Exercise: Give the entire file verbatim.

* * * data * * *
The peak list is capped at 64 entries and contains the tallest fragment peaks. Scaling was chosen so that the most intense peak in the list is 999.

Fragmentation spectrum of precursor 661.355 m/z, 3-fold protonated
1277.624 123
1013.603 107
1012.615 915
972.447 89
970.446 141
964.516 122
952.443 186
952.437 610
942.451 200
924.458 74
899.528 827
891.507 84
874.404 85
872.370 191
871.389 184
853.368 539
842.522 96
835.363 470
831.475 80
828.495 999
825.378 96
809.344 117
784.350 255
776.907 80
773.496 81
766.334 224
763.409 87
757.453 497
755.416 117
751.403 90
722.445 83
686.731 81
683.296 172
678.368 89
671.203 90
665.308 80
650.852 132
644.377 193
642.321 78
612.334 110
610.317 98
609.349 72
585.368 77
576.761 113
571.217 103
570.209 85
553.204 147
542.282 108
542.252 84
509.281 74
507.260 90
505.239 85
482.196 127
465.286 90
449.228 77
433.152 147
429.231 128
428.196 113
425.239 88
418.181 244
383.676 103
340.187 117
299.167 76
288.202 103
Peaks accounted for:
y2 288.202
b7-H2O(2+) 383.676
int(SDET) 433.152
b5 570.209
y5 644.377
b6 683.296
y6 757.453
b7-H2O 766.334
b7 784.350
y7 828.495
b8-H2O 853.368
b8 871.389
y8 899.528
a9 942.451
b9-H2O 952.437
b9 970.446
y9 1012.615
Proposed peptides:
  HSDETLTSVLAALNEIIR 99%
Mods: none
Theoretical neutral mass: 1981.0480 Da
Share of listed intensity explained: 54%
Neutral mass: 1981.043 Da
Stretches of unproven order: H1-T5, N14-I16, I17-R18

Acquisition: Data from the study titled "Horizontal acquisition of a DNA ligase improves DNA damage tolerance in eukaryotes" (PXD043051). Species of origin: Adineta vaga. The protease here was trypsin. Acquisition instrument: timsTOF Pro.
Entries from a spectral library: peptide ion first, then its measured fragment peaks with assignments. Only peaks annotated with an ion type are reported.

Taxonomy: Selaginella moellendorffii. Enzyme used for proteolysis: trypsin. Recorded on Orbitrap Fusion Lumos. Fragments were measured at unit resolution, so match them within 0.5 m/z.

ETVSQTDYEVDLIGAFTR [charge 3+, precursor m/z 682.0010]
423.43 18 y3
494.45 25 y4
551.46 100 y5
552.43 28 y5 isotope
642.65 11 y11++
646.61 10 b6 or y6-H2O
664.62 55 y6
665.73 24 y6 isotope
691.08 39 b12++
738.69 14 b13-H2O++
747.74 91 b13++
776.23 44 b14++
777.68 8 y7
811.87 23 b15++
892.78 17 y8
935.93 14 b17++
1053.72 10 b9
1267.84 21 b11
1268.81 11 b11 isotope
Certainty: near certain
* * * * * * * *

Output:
The peak list is capped at 64 entries and contains the tallest fragment peaks. Scaling was chosen so that the most intense peak in the list is 999.

Fragmentation spectrum of precursor 661.355 m/z, 3-fold protonated
1277.624 123
1013.603 107
1012.615 915
972.447 89
970.446 141
964.516 122
952.443 186
952.437 610
942.451 200
924.458 74
899.528 827
891.507 84
874.404 85
872.370 191
871.389 184
853.368 539
842.522 96
835.363 470
831.475 80
828.495 999
825.378 96
809.344 117
784.350 255
776.907 80
773.496 81
766.334 224
763.409 87
757.453 497
755.416 117
751.403 90
722.445 83
686.731 81
683.296 172
678.368 89
671.203 90
665.308 80
650.852 132
644.377 193
642.321 78
612.334 110
610.317 98
609.349 72
585.368 77
576.761 113
571.217 103
570.209 85
553.204 147
542.282 108
542.252 84
509.281 74
507.260 90
505.239 85
482.196 127
465.286 90
449.228 77
433.152 147
429.231 128
428.196 113
425.239 88
418.181 244
383.676 103
340.187 117
299.167 76
288.202 103
Peaks accounted for:
y2 288.202
b7-H2O(2+) 383.676
int(SDET) 433.152
b5 570.209
y5 644.377
b6 683.296
y6 757.453
b7-H2O 766.334
b7 784.350
y7 828.495
b8-H2O 853.368
b8 871.389
y8 899.528
a9 942.451
b9-H2O 952.437
b9 970.446
y9 1012.615
Proposed peptides:
  HSDETLTSVLAALNEIIR 99%
Mods: none
Theoretical neutral mass: 1981.0480 Da
Share of listed intensity explained: 54%
Neutral mass: 1981.043 Da
Stretches of unproven order: H1-T5, N14-I16, I17-R18

Acquisition: Data from the study titled "Horizontal acquisition of a DNA ligase improves DNA damage tolerance in eukaryotes" (PXD043051). Species of origin: Adineta vaga. The protease here was trypsin. Acquisition instrument: timsTOF Pro.
Entries from a spectral library: peptide ion first, then its measured fragment peaks with assignments. Only peaks annotated with an ion type are reported.

Taxonomy: Selaginella moellendorffii. Enzyme used for proteolysis: trypsin. Recorded on Orbitrap Fusion Lumos. Fragments were measured at unit resolution, so match them within 0.5 m/z.

ETVSQTDYEVDLIGAFTR [charge 3+, precursor m/z 682.0010]
423.43 18 y3
494.45 25 y4
551.46 100 y5
552.43 28 y5 isotope
642.65 11 y11++
646.61 10 b6 or y6-H2O
664.62 55 y6
665.73 24 y6 isotope
691.08 39 b12++
738.69 14 b13-H2O++
747.74 91 b13++
776.23 44 b14++
777.68 8 y7
811.87 23 b15++
892.78 17 y8
935.93 14 b17++
1053.72 10 b9
1267.84 21 b11
1268.81 11 b11 isotope
Certainty: near certain